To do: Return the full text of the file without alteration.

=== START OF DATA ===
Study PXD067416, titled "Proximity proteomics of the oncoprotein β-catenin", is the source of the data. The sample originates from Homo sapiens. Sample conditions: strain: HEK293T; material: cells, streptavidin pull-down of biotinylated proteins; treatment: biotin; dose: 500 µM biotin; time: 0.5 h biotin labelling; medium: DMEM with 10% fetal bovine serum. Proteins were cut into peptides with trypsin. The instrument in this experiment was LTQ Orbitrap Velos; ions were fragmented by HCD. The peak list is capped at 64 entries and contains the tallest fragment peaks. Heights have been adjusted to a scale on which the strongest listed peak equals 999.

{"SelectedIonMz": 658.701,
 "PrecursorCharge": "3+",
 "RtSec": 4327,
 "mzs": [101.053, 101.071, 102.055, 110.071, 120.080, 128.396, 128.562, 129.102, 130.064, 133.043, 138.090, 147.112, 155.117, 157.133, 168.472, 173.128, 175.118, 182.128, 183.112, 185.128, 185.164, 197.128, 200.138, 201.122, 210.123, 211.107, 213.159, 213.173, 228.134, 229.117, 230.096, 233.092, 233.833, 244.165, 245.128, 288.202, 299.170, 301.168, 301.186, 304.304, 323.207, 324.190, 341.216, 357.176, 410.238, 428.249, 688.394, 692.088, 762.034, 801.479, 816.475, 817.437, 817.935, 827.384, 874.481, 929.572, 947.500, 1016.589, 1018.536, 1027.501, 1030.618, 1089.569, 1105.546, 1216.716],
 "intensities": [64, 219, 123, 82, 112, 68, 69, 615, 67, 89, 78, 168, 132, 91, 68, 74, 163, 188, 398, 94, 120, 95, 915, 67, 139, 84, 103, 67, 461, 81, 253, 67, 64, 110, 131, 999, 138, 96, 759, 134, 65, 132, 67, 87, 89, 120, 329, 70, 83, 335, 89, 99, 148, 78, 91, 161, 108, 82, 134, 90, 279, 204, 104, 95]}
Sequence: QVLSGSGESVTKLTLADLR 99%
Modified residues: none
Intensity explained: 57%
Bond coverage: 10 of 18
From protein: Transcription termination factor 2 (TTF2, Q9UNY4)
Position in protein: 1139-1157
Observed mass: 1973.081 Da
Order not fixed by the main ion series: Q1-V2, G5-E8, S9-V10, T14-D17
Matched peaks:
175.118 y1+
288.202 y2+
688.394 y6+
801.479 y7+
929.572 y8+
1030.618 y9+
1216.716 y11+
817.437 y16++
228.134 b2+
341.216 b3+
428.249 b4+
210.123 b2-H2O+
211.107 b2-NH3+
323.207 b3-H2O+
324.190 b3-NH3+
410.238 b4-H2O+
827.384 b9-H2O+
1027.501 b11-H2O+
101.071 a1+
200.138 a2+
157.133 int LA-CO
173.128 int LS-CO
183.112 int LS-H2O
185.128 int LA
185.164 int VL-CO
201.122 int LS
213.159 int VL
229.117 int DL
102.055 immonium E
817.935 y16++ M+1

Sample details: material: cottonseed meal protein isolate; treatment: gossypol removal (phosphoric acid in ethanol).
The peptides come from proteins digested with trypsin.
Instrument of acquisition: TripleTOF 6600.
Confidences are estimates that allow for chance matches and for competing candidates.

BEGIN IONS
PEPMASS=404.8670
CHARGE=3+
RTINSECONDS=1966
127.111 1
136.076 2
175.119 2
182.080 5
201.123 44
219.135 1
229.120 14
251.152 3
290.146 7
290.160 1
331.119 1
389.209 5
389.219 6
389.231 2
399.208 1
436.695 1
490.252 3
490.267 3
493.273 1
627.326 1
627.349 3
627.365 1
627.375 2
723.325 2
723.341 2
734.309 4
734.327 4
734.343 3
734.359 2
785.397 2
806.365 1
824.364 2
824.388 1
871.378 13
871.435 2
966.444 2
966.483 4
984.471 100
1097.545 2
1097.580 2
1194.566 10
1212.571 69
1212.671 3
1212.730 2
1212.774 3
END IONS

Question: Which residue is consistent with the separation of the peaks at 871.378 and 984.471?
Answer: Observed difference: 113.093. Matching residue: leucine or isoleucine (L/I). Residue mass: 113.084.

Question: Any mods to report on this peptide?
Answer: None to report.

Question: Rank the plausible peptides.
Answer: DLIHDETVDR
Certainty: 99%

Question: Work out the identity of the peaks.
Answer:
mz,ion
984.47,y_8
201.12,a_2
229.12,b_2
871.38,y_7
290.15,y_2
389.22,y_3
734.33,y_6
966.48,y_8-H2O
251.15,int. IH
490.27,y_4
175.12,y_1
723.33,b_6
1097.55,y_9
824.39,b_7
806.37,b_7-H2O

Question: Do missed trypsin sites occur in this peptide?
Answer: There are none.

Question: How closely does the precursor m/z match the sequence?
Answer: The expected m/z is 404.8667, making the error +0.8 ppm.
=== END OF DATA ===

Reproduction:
Study PXD067416, titled "Proximity proteomics of the oncoprotein β-catenin", is the source of the data. The sample originates from Homo sapiens. Sample conditions: strain: HEK293T; material: cells, streptavidin pull-down of biotinylated proteins; treatment: biotin; dose: 500 µM biotin; time: 0.5 h biotin labelling; medium: DMEM with 10% fetal bovine serum. Proteins were cut into peptides with trypsin. The instrument in this experiment was LTQ Orbitrap Velos; ions were fragmented by HCD. The peak list is capped at 64 entries and contains the tallest fragment peaks. Heights have been adjusted to a scale on which the strongest listed peak equals 999.

{"SelectedIonMz": 658.701,
 "PrecursorCharge": "3+",
 "RtSec": 4327,
 "mzs": [101.053, 101.071, 102.055, 110.071, 120.080, 128.396, 128.562, 129.102, 130.064, 133.043, 138.090, 147.112, 155.117, 157.133, 168.472, 173.128, 175.118, 182.128, 183.112, 185.128, 185.164, 197.128, 200.138, 201.122, 210.123, 211.107, 213.159, 213.173, 228.134, 229.117, 230.096, 233.092, 233.833, 244.165, 245.128, 288.202, 299.170, 301.168, 301.186, 304.304, 323.207, 324.190, 341.216, 357.176, 410.238, 428.249, 688.394, 692.088, 762.034, 801.479, 816.475, 817.437, 817.935, 827.384, 874.481, 929.572, 947.500, 1016.589, 1018.536, 1027.501, 1030.618, 1089.569, 1105.546, 1216.716],
 "intensities": [64, 219, 123, 82, 112, 68, 69, 615, 67, 89, 78, 168, 132, 91, 68, 74, 163, 188, 398, 94, 120, 95, 915, 67, 139, 84, 103, 67, 461, 81, 253, 67, 64, 110, 131, 999, 138, 96, 759, 134, 65, 132, 67, 87, 89, 120, 329, 70, 83, 335, 89, 99, 148, 78, 91, 161, 108, 82, 134, 90, 279, 204, 104, 95]}
Sequence: QVLSGSGESVTKLTLADLR 99%
Modified residues: none
Intensity explained: 57%
Bond coverage: 10 of 18
From protein: Transcription termination factor 2 (TTF2, Q9UNY4)
Position in protein: 1139-1157
Observed mass: 1973.081 Da
Order not fixed by the main ion series: Q1-V2, G5-E8, S9-V10, T14-D17
Matched peaks:
175.118 y1+
288.202 y2+
688.394 y6+
801.479 y7+
929.572 y8+
1030.618 y9+
1216.716 y11+
817.437 y16++
228.134 b2+
341.216 b3+
428.249 b4+
210.123 b2-H2O+
211.107 b2-NH3+
323.207 b3-H2O+
324.190 b3-NH3+
410.238 b4-H2O+
827.384 b9-H2O+
1027.501 b11-H2O+
101.071 a1+
200.138 a2+
157.133 int LA-CO
173.128 int LS-CO
183.112 int LS-H2O
185.128 int LA
185.164 int VL-CO
201.122 int LS
213.159 int VL
229.117 int DL
102.055 immonium E
817.935 y16++ M+1

Sample details: material: cottonseed meal protein isolate; treatment: gossypol removal (phosphoric acid in ethanol).
The peptides come from proteins digested with trypsin.
Instrument of acquisition: TripleTOF 6600.
Confidences are estimates that allow for chance matches and for competing candidates.

BEGIN IONS
PEPMASS=404.8670
CHARGE=3+
RTINSECONDS=1966
127.111 1
136.076 2
175.119 2
182.080 5
201.123 44
219.135 1
229.120 14
251.152 3
290.146 7
290.160 1
331.119 1
389.209 5
389.219 6
389.231 2
399.208 1
436.695 1
490.252 3
490.267 3
493.273 1
627.326 1
627.349 3
627.365 1
627.375 2
723.325 2
723.341 2
734.309 4
734.327 4
734.343 3
734.359 2
785.397 2
806.365 1
824.364 2
824.388 1
871.378 13
871.435 2
966.444 2
966.483 4
984.471 100
1097.545 2
1097.580 2
1194.566 10
1212.571 69
1212.671 3
1212.730 2
1212.774 3
END IONS

Question: Which residue is consistent with the separation of the peaks at 871.378 and 984.471?
Answer: Observed difference: 113.093. Matching residue: leucine or isoleucine (L/I). Residue mass: 113.084.

Question: Any mods to report on this peptide?
Answer: None to report.

Question: Rank the plausible peptides.
Answer: DLIHDETVDR
Certainty: 99%

Question: Work out the identity of the peaks.
Answer:
mz,ion
984.47,y_8
201.12,a_2
229.12,b_2
871.38,y_7
290.15,y_2
389.22,y_3
734.33,y_6
966.48,y_8-H2O
251.15,int. IH
490.27,y_4
175.12,y_1
723.33,b_6
1097.55,y_9
824.39,b_7
806.37,b_7-H2O

Question: Do missed trypsin sites occur in this peptide?
Answer: There are none.

Question: How closely does the precursor m/z match the sequence?
Answer: The expected m/z is 404.8667, making the error +0.8 ppm.